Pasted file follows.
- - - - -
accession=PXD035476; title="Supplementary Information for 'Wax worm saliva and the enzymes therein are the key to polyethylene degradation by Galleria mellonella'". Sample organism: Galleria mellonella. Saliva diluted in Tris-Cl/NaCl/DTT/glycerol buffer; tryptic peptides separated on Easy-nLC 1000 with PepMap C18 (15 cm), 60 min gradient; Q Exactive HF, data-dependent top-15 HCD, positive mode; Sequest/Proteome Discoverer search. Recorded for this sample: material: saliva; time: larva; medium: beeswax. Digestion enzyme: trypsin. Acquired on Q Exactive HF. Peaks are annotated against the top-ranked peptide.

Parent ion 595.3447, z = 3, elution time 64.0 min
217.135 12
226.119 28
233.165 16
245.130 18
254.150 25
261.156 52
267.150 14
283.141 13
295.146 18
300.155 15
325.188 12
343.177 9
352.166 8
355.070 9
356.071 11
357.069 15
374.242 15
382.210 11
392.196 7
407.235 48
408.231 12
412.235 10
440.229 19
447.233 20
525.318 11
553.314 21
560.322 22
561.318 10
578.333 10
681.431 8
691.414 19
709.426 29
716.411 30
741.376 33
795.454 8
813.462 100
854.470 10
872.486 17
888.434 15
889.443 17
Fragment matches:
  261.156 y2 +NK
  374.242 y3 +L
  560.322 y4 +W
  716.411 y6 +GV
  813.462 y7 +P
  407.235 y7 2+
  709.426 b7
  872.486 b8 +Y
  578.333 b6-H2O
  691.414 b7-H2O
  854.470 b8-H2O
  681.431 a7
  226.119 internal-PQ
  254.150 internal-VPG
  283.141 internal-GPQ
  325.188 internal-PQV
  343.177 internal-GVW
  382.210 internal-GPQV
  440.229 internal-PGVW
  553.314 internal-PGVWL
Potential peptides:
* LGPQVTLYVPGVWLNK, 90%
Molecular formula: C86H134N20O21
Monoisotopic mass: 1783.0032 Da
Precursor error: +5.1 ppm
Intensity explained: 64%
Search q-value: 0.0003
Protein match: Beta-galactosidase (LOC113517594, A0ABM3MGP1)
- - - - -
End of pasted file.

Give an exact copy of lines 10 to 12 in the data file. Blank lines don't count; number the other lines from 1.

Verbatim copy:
283.141 13
295.146 18
300.155 15